How to Write Summary Statements for ANOVA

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An analysis of variance, or ANOVA, is a statistical test measuring the difference between two or more groups. The essential objective of the test is to determine if the difference between two groups is greater than the differences among subjects within a group. In academic literature, it's important to report the results of ANOVA tests accurately and with all the required information so readers can accurately interpret the results.

Understanding ANOVA

  • Researchers often divide subjects into groups so they can isolate important variables, according to Washington State University. For example, if a scientist wanted to find out if monkeys grow faster eating bananas or grapes, she would divide the monkeys into two groups -- grape-eaters and banana-eaters -- and then weigh the monkeys in each group over time. If the scientist found that grape-eaters were, on average, 5 pounds heavier, she would be tempted to conclude that grapes help monkeys grow more than bananas do. The problem with this approach is that some monkeys may naturally grow faster than others no matter what they eat. The scientist could use an ANOVA test to solve this problem because the test would measure whether the difference between the banana- and grape-eaters was too big to be coincidental.

Testing Hypotheses

  • Researchers use ANOVAs to test predictions about the subject of their research. Each prediction actually includes two hypotheses: a null hypothesis predicting no difference between groups and an alternative hypothesis predicting significant differences. In the example above, the scientist's alternative hypothesis would be something like "monkeys grow faster when they eat grapes than when they eat bananas." The null hypothesis would state that "there is no difference in the growth rates of monkeys that eat bananas and monkeys that eat grapes." If the ANOVA test shows a significant difference between the two groups, the scientist would reject the null hypothesis and accept evidence for the alternative hypothesis. If the ANOVA found no significant difference, the researcher would reject the alternative hypothesis and accept the null hypothesis.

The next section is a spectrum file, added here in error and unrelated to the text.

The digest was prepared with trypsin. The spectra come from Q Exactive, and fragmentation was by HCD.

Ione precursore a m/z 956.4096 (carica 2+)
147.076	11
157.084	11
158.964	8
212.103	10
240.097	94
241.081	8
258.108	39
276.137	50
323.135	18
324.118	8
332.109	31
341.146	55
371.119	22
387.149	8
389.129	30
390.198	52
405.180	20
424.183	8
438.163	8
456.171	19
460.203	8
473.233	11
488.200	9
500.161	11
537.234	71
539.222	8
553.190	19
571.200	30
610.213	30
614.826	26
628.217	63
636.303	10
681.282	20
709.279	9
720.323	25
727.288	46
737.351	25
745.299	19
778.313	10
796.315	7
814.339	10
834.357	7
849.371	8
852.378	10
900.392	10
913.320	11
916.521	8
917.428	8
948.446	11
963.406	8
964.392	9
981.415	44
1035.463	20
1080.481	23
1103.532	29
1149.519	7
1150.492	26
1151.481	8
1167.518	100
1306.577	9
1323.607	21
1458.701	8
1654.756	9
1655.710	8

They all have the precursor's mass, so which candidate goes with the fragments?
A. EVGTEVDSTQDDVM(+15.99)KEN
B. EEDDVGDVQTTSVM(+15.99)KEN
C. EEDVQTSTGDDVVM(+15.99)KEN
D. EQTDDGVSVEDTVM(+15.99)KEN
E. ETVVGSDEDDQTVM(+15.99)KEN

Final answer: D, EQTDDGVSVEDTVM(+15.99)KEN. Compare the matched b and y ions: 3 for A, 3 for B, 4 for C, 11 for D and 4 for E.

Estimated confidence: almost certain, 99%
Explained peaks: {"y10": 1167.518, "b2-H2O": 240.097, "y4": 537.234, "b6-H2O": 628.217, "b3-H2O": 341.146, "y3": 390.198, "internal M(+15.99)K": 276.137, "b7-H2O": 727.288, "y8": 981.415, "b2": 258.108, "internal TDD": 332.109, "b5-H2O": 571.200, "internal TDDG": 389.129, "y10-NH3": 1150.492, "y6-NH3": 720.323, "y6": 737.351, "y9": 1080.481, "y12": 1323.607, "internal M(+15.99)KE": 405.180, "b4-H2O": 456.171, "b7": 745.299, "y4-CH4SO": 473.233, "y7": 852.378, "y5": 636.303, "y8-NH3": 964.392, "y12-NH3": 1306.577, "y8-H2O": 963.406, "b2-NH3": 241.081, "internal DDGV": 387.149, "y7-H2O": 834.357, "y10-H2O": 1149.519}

Key Components for Reporting ANOVAs

  • To ensure published papers include all of the important mathematical information, researchers have established a system of rules for reporting the results of ANOVAs. Summary statements for ANOVAs should include three basic components: an explanation of what the ANOVA tested, an F-ratio with degrees of freedom, and a p-value. Degrees of freedom refers to the number of groups in the study and the number of individuals in each group. The F-ratio is the actual value of the ANOVA test, while the p-value is a measure of the probability that the F-ratio occurred by chance. The closer the p-value is to zero, the less likely it is that differences between groups occurred at random.

Example of an ANOVA Summary Statement

  • In the hypothetical study discussed above, suppose the scientist had two groups of 25 monkeys. If so, the scientist's summary statement would look something like this: "Measures of the weight of banana-eating and grape-eating monkeys showed statistically significant differences between the two groups as demonstrated by a one-way ANOVA, F(2, 25) = 4.425, p<.05." This statement reports the F-ratio with degrees of freedom, shows that the probability of random coincidence is less than 5 percent, and explains which hypothesis the test supports.

References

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